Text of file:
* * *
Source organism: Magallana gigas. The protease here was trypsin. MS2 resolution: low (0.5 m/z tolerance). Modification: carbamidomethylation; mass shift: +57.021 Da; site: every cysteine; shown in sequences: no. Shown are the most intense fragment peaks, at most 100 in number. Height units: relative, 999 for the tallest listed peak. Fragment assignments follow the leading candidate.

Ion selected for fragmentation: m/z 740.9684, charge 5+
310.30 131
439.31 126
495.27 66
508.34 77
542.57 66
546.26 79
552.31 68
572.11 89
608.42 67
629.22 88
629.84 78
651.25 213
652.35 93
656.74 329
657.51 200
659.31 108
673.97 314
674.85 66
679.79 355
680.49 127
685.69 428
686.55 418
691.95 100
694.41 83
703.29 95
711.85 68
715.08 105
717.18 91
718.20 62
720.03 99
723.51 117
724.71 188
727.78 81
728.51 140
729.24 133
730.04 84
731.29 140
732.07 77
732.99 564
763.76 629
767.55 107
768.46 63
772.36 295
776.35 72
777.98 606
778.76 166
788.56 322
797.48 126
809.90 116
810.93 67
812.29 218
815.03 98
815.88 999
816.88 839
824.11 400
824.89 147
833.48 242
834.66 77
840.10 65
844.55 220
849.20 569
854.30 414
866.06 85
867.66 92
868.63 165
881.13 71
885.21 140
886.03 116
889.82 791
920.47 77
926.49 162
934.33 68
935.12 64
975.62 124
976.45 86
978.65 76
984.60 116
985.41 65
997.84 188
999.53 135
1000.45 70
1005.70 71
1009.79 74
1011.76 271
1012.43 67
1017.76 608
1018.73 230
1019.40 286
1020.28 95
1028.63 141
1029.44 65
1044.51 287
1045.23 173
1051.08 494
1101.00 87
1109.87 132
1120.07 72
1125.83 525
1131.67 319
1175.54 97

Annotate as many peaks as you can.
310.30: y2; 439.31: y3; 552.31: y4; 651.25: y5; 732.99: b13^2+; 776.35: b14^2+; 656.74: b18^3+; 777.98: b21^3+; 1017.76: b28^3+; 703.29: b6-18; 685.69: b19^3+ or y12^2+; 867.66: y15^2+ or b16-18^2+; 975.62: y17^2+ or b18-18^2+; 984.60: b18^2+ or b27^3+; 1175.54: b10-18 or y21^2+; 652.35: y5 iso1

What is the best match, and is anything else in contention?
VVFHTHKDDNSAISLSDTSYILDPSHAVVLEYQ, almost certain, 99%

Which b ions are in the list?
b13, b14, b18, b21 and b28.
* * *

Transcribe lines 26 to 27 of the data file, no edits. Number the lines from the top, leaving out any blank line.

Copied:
694.41 83
703.29 95